Swiss officials say efforts to rid the world of anti-personnel mines have been given a boost at a major international conference in Nairobi, Kenya.This content was published on December 3, 2004 - 20:28
The 144 participating countries approved a five-year action plan, committing them to destroy stockpiles and push ahead with demining efforts.
The meeting was the first five-year review of the 1997 Ottawa Convention on Landmines, which came into force in 1999.
Switzerland’s state secretary for foreign affairs, Franz von Däniken, told swissinfo the action plan was a major achievement of the five-day summit, which ended on Friday.
“This action plan is an efficient and dynamic instrument that highlights the continuation of the commitments of all contracting parties,” he told swissinfo.
He added that the ultimate goal of the Ottawa convention was that all member states would agree to a global ban on landmines. “It is the general wish of all contracting parties of the Ottawa convention that this convention should be applied universally, including the big countries.”
Non-governmental organisations observing the meeting criticised the lack of concrete measures, and said “non-state actors”, such as rebel groups, should be included in efforts to ban anti-personnel mines.
Von Däniken said that holding the summit on the African continent, where millions fell victim to mines, had substantially increased awareness of difficulties of removing these weapons, once they had been laid.
He added that the meeting was also a success for Switzerland, because the goals presented by his delegation had received wide support.
“It is not only about demining, [but also] about victim assistance, awareness campaigns … and governmental and non-governmental commitment to the mine ban treaty,” he explained.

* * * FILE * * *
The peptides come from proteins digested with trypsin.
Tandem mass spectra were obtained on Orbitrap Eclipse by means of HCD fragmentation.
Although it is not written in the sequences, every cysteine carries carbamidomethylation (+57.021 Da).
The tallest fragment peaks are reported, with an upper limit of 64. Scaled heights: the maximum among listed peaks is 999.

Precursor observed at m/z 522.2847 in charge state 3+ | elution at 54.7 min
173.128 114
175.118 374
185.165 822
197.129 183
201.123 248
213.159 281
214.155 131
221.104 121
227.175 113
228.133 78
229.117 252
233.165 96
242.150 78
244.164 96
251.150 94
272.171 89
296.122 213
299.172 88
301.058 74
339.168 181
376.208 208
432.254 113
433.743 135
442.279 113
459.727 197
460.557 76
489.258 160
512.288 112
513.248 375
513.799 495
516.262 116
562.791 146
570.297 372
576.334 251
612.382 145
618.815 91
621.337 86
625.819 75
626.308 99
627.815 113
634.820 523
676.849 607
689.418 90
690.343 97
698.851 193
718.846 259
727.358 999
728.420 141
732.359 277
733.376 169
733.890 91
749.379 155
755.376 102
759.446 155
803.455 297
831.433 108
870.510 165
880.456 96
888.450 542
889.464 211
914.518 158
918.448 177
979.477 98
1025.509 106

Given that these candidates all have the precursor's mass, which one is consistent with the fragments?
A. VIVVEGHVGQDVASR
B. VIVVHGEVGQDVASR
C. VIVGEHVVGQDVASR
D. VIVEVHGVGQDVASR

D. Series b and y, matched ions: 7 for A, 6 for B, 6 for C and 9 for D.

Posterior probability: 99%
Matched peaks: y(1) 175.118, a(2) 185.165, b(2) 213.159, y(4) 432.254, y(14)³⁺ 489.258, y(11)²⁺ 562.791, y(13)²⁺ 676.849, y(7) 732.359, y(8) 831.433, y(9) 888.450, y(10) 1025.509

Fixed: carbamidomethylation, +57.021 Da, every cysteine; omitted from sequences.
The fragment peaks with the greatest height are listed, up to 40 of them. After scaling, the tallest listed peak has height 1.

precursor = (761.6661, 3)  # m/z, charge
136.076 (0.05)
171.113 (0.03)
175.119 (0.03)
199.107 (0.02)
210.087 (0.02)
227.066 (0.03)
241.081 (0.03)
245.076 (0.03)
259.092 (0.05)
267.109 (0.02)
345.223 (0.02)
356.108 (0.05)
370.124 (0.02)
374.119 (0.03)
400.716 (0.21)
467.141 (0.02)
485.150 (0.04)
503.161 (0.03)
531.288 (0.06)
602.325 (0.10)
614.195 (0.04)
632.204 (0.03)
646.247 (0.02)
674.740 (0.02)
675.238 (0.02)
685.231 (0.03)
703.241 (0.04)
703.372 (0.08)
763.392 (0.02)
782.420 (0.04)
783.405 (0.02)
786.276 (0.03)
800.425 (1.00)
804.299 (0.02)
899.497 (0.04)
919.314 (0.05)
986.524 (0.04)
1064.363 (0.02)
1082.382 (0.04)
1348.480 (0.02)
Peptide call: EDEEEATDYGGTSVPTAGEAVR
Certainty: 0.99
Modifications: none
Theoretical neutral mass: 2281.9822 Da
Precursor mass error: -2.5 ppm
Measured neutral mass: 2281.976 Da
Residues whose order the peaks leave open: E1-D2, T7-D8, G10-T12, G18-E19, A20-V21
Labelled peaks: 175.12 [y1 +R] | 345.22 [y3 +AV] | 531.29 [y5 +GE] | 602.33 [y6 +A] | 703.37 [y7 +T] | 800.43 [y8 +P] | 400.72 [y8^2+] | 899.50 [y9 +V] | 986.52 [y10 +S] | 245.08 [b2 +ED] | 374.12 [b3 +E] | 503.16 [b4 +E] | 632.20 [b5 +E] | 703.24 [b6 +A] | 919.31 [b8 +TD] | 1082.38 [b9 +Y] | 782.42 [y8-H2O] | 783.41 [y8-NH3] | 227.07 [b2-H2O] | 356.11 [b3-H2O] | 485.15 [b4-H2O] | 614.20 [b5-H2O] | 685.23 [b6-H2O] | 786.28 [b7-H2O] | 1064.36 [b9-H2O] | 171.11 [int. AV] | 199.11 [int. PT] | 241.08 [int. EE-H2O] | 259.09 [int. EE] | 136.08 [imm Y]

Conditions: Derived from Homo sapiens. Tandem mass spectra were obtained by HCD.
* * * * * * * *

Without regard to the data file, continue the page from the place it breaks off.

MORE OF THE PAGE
Von Däniken said Switzerland, which will have the chairmanship of the committee for victim assistance in 2006 together with Afghanistan, played an important role in the fight against landmines.
Elisabeth Reusse-Decrey, president and founder of the Swiss anti-mine group “Geneva Call”, agreed.
“Only in Switzerland can rebel group leaders meet and [make a commitment] to stop using mines,” she told swissinfo.
She said the summit had fallen short of the expectations of participating NGOs because they had been hoping for more concrete measures.
But she added that there had been awareness of the need to engage conflict parties which were not accountable to national governments.
“For the first time many countries mentioned the importance of engaging non-state actors and recognising the role of Geneva Call … So it has been a success because this work is recognised internationally for the first time.”
Reusse-Decrey identified a drop in funding and continuing use of mines in civil war as the primary obstacles to stopping the use of mines.
Von Däniken made clear that Switzerland would continue to provide financing, adding that with SFr16 million the country was the 12th biggest sponsor in the fight against anti-personnel mines.
swissinfo, Katalin Fekete
152 states have signed and 144 have ratified the 1997 Ottawa Convention.
Switzerland was among the first countries to sign the treaty in December 1997
Between 15,000 and 20,000 people are killed by anti-personnel mines every year.
The anti-personnel mine ban treaty aims to achieve a mine-free world, prohibiting signatory member states from using, stockpiling, producing or transferring anti-personnel mines and requires them to destruct existing mines.
The United States, Russia, China, India and Pakistan have refused to sign up to the treaty, although the US has not used anti-personnel mines since 1991 and spends more money on mine clearance and victim assistance than any other country.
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